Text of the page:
I was there to experience what it was like to look after refugees, even if it was only for a day and a minor act of compassion. The purpose for the outreach was straightforward: to give a cup of malt and biscuits each to about 1000 Hmong refugee children. This effort might seem minor, even trivial, to many of us. I soon found out it was not. It was an event that 3000 children of this camp looked forward to eagerly. We quickly settled down in a large thatched hut just outside the camp to boil water and open the packets of Milo and powdered milk, and tins of biscuits. All these provisions were made possible through generous donations by Singaporeans to Radion International, which was founded by Eugene Wee and Benjamin Goh, two exceptional young men in their late twenties who had decided to travel a path less travelled.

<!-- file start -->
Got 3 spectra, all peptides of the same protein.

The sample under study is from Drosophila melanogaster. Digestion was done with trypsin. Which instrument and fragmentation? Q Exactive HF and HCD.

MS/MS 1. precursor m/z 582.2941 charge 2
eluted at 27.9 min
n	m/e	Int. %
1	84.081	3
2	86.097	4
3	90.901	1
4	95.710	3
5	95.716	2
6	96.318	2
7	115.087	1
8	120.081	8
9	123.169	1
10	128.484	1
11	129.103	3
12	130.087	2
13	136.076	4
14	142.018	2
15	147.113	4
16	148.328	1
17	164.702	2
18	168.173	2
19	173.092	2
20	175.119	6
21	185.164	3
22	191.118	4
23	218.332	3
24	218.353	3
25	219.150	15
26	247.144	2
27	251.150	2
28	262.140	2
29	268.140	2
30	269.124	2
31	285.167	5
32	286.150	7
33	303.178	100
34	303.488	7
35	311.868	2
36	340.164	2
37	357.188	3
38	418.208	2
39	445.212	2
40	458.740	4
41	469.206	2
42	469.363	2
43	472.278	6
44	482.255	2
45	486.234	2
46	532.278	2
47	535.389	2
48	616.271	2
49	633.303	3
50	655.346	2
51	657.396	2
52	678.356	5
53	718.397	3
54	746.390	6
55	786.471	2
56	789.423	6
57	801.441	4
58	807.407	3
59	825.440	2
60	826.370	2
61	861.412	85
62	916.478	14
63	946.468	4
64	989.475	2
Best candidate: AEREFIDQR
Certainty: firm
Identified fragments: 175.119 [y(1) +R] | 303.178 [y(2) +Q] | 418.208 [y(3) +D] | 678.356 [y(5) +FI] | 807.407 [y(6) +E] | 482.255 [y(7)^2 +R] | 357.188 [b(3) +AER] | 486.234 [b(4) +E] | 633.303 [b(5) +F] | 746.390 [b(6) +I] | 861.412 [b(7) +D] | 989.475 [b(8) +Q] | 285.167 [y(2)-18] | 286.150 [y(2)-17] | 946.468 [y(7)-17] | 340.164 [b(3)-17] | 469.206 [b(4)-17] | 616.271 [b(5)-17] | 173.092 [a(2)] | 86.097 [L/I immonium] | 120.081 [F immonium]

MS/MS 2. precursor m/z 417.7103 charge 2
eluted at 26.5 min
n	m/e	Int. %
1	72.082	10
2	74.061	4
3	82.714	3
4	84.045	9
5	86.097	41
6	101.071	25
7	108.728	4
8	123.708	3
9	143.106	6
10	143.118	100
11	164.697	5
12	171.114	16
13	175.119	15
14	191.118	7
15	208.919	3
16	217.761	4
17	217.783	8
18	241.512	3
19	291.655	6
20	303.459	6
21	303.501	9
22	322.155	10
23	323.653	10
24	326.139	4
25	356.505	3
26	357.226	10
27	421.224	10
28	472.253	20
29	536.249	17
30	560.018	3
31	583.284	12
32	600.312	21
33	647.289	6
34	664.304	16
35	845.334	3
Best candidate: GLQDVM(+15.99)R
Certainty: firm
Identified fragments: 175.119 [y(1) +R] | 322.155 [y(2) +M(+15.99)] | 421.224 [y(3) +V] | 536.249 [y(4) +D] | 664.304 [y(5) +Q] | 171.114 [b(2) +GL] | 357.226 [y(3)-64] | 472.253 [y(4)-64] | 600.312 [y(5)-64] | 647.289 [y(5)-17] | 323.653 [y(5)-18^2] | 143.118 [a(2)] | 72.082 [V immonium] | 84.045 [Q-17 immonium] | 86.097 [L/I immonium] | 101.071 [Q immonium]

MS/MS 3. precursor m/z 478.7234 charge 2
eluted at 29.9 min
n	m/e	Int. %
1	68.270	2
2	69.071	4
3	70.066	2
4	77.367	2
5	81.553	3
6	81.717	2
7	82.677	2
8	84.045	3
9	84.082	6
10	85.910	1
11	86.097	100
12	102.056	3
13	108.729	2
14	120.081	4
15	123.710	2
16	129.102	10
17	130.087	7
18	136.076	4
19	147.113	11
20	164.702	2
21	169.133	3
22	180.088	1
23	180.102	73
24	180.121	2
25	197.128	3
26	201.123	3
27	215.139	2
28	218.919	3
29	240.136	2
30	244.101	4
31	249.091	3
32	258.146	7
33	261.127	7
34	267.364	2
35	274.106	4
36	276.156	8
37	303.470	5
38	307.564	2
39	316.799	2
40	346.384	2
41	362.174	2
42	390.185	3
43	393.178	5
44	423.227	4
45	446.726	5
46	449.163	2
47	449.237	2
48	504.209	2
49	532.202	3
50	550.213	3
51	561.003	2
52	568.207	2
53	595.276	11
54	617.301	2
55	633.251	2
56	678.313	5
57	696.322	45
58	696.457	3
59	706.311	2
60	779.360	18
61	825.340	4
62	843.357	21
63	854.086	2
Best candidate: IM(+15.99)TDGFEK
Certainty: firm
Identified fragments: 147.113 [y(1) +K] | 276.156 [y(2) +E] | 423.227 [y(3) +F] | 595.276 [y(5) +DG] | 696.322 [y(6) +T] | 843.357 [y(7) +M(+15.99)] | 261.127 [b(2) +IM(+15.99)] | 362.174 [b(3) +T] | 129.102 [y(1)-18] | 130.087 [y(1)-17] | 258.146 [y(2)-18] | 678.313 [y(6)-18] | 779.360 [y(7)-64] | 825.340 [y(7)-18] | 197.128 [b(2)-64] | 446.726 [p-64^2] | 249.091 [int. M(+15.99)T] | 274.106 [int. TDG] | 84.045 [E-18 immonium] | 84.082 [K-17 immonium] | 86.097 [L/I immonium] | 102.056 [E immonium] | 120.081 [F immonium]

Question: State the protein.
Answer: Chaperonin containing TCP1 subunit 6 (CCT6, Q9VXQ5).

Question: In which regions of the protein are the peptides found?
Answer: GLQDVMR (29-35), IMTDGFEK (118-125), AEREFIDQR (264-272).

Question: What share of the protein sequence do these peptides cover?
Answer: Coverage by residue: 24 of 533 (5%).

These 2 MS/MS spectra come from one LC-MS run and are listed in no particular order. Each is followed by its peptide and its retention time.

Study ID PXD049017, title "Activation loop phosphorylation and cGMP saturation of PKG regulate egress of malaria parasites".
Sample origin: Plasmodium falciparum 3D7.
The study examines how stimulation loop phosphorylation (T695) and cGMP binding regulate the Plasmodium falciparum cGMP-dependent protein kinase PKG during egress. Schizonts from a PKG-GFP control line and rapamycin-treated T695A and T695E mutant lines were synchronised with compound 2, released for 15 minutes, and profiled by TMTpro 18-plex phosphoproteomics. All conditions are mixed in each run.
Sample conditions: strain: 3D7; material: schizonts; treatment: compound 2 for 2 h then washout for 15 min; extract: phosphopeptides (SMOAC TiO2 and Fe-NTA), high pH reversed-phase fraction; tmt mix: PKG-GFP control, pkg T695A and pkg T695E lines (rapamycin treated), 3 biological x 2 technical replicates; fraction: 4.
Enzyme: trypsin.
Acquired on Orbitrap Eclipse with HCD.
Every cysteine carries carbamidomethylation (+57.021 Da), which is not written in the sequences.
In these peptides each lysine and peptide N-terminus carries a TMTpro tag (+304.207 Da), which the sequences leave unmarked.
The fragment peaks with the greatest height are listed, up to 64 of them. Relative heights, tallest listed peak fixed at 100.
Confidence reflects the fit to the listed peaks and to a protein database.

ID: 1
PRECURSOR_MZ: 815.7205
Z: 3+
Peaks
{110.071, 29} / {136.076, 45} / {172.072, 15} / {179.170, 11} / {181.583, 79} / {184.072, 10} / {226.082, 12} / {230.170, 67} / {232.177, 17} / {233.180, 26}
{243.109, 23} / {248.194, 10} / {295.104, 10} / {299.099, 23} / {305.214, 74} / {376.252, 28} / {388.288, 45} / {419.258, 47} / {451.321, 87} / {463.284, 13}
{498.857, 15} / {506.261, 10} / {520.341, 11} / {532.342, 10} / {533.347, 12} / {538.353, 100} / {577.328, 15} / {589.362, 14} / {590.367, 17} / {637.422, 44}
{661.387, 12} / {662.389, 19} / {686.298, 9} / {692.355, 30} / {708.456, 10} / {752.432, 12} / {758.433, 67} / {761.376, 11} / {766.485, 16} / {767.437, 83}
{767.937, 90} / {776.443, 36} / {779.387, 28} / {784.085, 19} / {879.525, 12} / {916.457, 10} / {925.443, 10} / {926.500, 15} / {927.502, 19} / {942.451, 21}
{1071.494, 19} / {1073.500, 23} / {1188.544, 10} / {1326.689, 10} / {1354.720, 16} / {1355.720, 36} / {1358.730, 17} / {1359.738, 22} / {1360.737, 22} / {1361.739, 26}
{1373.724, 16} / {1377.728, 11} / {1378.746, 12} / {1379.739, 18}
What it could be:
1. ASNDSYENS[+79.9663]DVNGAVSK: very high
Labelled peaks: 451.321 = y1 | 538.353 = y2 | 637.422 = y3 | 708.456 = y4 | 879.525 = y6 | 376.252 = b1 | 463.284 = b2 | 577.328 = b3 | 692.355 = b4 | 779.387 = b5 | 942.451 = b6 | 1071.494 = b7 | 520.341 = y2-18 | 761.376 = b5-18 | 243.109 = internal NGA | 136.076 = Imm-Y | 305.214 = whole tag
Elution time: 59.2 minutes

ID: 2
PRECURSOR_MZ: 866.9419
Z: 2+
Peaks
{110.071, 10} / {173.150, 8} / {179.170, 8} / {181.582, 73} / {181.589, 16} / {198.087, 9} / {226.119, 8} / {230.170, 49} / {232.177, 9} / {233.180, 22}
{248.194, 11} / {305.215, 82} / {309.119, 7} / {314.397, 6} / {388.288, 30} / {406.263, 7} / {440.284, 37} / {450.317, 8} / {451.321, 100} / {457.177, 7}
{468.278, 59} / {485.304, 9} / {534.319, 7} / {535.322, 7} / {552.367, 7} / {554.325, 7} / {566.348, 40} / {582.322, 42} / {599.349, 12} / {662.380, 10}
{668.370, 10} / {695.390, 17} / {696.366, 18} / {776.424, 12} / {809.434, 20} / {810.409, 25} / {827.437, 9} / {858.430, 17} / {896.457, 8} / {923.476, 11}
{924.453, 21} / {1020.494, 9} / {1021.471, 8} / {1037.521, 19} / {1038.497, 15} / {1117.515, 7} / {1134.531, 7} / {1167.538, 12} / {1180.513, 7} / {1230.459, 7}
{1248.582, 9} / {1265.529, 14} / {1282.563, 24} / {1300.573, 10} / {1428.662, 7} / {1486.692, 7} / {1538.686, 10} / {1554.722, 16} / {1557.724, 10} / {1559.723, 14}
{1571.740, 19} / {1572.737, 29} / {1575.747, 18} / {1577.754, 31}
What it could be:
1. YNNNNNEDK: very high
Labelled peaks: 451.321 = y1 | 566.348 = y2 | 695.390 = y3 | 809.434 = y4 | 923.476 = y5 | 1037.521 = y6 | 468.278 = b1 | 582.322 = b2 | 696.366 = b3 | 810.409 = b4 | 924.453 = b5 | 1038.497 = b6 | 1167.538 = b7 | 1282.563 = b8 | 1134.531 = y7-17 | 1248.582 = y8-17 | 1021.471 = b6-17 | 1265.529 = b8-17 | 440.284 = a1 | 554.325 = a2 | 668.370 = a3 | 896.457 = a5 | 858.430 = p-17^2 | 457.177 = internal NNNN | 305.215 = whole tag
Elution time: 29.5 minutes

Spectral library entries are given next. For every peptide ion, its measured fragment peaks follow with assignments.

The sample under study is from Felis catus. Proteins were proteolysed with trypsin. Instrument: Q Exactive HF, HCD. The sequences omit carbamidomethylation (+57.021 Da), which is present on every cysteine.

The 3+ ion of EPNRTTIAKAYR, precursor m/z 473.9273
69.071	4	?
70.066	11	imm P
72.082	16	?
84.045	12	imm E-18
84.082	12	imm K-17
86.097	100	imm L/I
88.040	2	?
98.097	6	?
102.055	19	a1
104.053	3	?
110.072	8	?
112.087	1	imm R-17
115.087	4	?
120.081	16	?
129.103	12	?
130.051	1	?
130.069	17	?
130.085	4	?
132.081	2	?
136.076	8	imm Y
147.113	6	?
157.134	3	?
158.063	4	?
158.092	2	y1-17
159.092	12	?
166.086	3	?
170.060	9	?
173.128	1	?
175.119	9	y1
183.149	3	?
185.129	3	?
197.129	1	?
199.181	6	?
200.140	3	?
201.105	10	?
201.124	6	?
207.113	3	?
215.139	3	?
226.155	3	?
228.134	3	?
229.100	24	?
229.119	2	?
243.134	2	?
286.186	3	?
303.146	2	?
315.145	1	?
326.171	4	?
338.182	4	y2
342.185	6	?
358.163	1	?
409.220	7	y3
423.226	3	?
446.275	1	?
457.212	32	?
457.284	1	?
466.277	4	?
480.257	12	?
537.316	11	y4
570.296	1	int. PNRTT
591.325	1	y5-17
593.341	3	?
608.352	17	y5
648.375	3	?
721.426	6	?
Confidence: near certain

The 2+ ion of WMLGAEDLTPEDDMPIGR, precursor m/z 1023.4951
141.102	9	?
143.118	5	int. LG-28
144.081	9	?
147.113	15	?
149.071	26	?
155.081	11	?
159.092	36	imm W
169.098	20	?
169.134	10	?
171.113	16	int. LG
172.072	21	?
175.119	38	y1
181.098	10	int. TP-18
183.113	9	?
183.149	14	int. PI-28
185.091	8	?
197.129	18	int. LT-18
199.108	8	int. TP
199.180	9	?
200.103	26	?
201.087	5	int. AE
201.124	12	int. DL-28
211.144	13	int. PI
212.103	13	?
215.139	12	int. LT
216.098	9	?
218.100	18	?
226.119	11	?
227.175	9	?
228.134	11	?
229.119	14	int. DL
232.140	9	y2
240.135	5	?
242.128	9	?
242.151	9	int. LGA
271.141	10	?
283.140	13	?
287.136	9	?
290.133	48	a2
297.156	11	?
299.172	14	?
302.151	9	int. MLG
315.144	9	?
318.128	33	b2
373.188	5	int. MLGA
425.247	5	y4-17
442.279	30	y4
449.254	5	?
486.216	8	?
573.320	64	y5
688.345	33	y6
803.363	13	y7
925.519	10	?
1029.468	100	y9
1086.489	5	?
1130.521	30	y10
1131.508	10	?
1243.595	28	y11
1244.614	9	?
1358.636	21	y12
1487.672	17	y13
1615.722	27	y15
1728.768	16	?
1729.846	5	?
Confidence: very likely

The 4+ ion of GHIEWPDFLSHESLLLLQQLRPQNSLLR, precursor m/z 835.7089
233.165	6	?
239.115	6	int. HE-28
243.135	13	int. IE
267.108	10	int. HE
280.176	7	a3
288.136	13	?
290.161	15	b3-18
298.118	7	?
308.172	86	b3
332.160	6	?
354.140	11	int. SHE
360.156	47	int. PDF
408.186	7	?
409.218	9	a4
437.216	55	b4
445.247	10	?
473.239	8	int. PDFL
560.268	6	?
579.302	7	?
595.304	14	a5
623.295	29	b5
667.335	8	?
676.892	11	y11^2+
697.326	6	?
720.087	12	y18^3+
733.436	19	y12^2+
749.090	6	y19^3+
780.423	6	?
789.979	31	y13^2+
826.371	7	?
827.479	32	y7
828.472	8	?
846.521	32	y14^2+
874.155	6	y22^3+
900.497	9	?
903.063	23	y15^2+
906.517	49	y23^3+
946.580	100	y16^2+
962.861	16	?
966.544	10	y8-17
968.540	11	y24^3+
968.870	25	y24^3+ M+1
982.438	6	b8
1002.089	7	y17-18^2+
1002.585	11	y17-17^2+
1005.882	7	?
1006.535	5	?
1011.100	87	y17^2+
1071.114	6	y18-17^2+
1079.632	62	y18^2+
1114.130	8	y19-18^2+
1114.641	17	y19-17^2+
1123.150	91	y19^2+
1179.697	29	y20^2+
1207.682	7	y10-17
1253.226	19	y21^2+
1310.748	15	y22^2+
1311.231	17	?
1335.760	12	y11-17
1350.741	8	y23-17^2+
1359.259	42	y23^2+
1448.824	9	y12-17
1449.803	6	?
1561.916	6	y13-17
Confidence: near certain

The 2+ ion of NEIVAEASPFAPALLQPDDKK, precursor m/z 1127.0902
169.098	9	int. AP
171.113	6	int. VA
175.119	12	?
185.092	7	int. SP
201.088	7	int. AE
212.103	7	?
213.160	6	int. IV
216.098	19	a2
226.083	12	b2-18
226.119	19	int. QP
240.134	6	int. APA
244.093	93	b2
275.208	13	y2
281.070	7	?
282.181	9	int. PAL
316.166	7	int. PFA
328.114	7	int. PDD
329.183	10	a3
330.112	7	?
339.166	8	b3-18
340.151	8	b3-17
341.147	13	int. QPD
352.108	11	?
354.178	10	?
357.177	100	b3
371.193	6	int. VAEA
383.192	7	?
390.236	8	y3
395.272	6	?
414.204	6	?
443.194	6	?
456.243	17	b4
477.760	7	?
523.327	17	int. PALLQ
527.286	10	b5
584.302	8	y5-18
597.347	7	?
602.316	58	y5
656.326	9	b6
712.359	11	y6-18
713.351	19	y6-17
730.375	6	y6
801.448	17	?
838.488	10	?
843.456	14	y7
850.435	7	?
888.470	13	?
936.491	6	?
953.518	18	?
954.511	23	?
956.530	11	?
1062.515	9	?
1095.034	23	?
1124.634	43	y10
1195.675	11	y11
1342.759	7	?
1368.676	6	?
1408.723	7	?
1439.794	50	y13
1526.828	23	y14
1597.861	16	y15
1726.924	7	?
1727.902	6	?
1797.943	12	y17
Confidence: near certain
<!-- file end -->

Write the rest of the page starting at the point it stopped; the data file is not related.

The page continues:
Without continual donations from supporters, we would not have been able to give something, no matter how small, to the 1000 Hmong kids and to see their beautiful and innocent faces that day. The pictures speak louder than my words can of the emotions each one of us felt that day in Huay Nam Khao Refugee Camp.

Dr Choo Weng Chuk worked in companies such as OCBC Bank and multinationals such American Express and MasterCard International. Following his last position as General Manager, Southeast Asia for MasterCard, he ran his own management consultancy, focusing on the Balanced Scorecard. He developed the student course material on Strategic Management for Singapore’s Open University, which was well received.

Review By Francis Ong (Project Last Christmas Dec 07)

The Christmas relief mission was one of the most inspiring yet humbling life experiences thus far, and it was made possible in no small measure by the professional and committed team at RADION International. One is touched by the outpouring of gratitude of the Hmong people just knowing that someone out there cares, as well as being humbled by their fortitude in surviving under such dire circumstances.

I have no doubt that good people like RADION serve an important role in giving the refugees strength and hope for a better tomorrow.